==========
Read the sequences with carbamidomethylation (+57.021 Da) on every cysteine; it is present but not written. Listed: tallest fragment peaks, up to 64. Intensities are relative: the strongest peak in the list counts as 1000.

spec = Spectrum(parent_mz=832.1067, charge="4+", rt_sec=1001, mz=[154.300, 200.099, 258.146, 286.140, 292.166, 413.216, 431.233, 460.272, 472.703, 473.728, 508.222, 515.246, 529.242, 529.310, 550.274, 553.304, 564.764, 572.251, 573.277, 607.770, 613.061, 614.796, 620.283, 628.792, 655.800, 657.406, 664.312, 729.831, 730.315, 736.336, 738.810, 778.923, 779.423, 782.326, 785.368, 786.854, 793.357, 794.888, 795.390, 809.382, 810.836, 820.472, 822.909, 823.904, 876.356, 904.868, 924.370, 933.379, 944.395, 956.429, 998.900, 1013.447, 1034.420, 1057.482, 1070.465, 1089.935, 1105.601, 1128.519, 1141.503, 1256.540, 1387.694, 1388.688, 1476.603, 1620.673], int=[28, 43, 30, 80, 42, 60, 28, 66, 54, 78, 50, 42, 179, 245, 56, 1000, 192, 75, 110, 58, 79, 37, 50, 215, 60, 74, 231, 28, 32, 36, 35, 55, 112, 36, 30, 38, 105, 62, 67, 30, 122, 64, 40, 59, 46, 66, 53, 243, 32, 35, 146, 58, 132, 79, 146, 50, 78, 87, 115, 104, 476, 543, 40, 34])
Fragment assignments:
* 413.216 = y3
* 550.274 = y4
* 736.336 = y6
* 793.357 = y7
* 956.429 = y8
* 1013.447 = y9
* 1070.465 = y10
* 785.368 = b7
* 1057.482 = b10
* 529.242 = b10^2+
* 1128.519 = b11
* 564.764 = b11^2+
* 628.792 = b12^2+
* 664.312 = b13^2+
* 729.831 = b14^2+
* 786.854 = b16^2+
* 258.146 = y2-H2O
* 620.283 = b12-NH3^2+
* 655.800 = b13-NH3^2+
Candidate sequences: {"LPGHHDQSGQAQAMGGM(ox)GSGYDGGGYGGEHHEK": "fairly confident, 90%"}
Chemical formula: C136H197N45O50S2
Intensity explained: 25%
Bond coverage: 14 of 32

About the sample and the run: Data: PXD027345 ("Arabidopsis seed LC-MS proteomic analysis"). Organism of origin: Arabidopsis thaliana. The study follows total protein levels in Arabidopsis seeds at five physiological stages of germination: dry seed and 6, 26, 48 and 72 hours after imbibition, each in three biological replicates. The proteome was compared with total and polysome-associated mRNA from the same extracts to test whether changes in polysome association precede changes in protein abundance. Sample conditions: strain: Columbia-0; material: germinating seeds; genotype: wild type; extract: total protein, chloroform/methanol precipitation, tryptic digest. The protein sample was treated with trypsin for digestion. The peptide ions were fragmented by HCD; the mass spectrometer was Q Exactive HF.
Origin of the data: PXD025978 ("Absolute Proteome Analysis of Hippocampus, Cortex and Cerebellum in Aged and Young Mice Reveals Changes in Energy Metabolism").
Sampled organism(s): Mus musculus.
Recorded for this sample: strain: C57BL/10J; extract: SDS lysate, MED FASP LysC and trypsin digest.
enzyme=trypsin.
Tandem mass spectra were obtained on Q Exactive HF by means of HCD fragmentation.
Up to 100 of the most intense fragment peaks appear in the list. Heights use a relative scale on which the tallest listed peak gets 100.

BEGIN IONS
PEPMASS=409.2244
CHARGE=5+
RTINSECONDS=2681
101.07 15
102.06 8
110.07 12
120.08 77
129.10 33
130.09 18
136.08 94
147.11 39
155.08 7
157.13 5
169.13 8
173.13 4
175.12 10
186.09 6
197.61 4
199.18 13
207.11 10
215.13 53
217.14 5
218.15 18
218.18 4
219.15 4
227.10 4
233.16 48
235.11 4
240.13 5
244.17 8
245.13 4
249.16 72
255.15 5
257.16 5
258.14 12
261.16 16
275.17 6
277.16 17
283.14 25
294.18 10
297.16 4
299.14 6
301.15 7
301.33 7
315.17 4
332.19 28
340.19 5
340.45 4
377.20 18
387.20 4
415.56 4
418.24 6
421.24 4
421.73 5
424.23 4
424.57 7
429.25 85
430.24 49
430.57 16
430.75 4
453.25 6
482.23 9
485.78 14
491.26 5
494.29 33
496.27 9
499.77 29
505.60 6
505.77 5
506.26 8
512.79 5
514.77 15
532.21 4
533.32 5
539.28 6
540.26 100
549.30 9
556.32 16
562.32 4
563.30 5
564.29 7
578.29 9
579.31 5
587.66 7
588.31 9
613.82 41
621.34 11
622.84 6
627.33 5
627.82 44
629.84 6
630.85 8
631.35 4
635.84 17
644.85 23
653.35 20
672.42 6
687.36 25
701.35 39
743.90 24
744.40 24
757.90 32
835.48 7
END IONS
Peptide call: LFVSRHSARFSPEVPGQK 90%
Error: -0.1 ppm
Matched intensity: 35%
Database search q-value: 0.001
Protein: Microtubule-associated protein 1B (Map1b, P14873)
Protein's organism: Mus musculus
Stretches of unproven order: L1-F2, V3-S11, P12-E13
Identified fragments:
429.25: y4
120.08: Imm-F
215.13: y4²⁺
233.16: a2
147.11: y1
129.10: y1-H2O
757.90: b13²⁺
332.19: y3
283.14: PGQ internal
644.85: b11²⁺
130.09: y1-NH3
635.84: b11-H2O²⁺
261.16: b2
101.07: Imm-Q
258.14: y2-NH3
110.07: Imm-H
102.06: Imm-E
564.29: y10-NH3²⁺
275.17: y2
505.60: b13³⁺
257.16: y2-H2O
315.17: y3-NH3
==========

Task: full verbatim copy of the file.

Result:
Read the sequences with carbamidomethylation (+57.021 Da) on every cysteine; it is present but not written. Listed: tallest fragment peaks, up to 64. Intensities are relative: the strongest peak in the list counts as 1000.

spec = Spectrum(parent_mz=832.1067, charge="4+", rt_sec=1001, mz=[154.300, 200.099, 258.146, 286.140, 292.166, 413.216, 431.233, 460.272, 472.703, 473.728, 508.222, 515.246, 529.242, 529.310, 550.274, 553.304, 564.764, 572.251, 573.277, 607.770, 613.061, 614.796, 620.283, 628.792, 655.800, 657.406, 664.312, 729.831, 730.315, 736.336, 738.810, 778.923, 779.423, 782.326, 785.368, 786.854, 793.357, 794.888, 795.390, 809.382, 810.836, 820.472, 822.909, 823.904, 876.356, 904.868, 924.370, 933.379, 944.395, 956.429, 998.900, 1013.447, 1034.420, 1057.482, 1070.465, 1089.935, 1105.601, 1128.519, 1141.503, 1256.540, 1387.694, 1388.688, 1476.603, 1620.673], int=[28, 43, 30, 80, 42, 60, 28, 66, 54, 78, 50, 42, 179, 245, 56, 1000, 192, 75, 110, 58, 79, 37, 50, 215, 60, 74, 231, 28, 32, 36, 35, 55, 112, 36, 30, 38, 105, 62, 67, 30, 122, 64, 40, 59, 46, 66, 53, 243, 32, 35, 146, 58, 132, 79, 146, 50, 78, 87, 115, 104, 476, 543, 40, 34])
Fragment assignments:
* 413.216 = y3
* 550.274 = y4
* 736.336 = y6
* 793.357 = y7
* 956.429 = y8
* 1013.447 = y9
* 1070.465 = y10
* 785.368 = b7
* 1057.482 = b10
* 529.242 = b10^2+
* 1128.519 = b11
* 564.764 = b11^2+
* 628.792 = b12^2+
* 664.312 = b13^2+
* 729.831 = b14^2+
* 786.854 = b16^2+
* 258.146 = y2-H2O
* 620.283 = b12-NH3^2+
* 655.800 = b13-NH3^2+
Candidate sequences: {"LPGHHDQSGQAQAMGGM(ox)GSGYDGGGYGGEHHEK": "fairly confident, 90%"}
Chemical formula: C136H197N45O50S2
Intensity explained: 25%
Bond coverage: 14 of 32

About the sample and the run: Data: PXD027345 ("Arabidopsis seed LC-MS proteomic analysis"). Organism of origin: Arabidopsis thaliana. The study follows total protein levels in Arabidopsis seeds at five physiological stages of germination: dry seed and 6, 26, 48 and 72 hours after imbibition, each in three biological replicates. The proteome was compared with total and polysome-associated mRNA from the same extracts to test whether changes in polysome association precede changes in protein abundance. Sample conditions: strain: Columbia-0; material: germinating seeds; genotype: wild type; extract: total protein, chloroform/methanol precipitation, tryptic digest. The protein sample was treated with trypsin for digestion. The peptide ions were fragmented by HCD; the mass spectrometer was Q Exactive HF.
Origin of the data: PXD025978 ("Absolute Proteome Analysis of Hippocampus, Cortex and Cerebellum in Aged and Young Mice Reveals Changes in Energy Metabolism").
Sampled organism(s): Mus musculus.
Recorded for this sample: strain: C57BL/10J; extract: SDS lysate, MED FASP LysC and trypsin digest.
enzyme=trypsin.
Tandem mass spectra were obtained on Q Exactive HF by means of HCD fragmentation.
Up to 100 of the most intense fragment peaks appear in the list. Heights use a relative scale on which the tallest listed peak gets 100.

BEGIN IONS
PEPMASS=409.2244
CHARGE=5+
RTINSECONDS=2681
101.07 15
102.06 8
110.07 12
120.08 77
129.10 33
130.09 18
136.08 94
147.11 39
155.08 7
157.13 5
169.13 8
173.13 4
175.12 10
186.09 6
197.61 4
199.18 13
207.11 10
215.13 53
217.14 5
218.15 18
218.18 4
219.15 4
227.10 4
233.16 48
235.11 4
240.13 5
244.17 8
245.13 4
249.16 72
255.15 5
257.16 5
258.14 12
261.16 16
275.17 6
277.16 17
283.14 25
294.18 10
297.16 4
299.14 6
301.15 7
301.33 7
315.17 4
332.19 28
340.19 5
340.45 4
377.20 18
387.20 4
415.56 4
418.24 6
421.24 4
421.73 5
424.23 4
424.57 7
429.25 85
430.24 49
430.57 16
430.75 4
453.25 6
482.23 9
485.78 14
491.26 5
494.29 33
496.27 9
499.77 29
505.60 6
505.77 5
506.26 8
512.79 5
514.77 15
532.21 4
533.32 5
539.28 6
540.26 100
549.30 9
556.32 16
562.32 4
563.30 5
564.29 7
578.29 9
579.31 5
587.66 7
588.31 9
613.82 41
621.34 11
622.84 6
627.33 5
627.82 44
629.84 6
630.85 8
631.35 4
635.84 17
644.85 23
653.35 20
672.42 6
687.36 25
701.35 39
743.90 24
744.40 24
757.90 32
835.48 7
END IONS
Peptide call: LFVSRHSARFSPEVPGQK 90%
Error: -0.1 ppm
Matched intensity: 35%
Database search q-value: 0.001
Protein: Microtubule-associated protein 1B (Map1b, P14873)
Protein's organism: Mus musculus
Stretches of unproven order: L1-F2, V3-S11, P12-E13
Identified fragments:
429.25: y4
120.08: Imm-F
215.13: y4²⁺
233.16: a2
147.11: y1
129.10: y1-H2O
757.90: b13²⁺
332.19: y3
283.14: PGQ internal
644.85: b11²⁺
130.09: y1-NH3
635.84: b11-H2O²⁺
261.16: b2
101.07: Imm-Q
258.14: y2-NH3
110.07: Imm-H
102.06: Imm-E
564.29: y10-NH3²⁺
275.17: y2
505.60: b13³⁺
257.16: y2-H2O
315.17: y3-NH3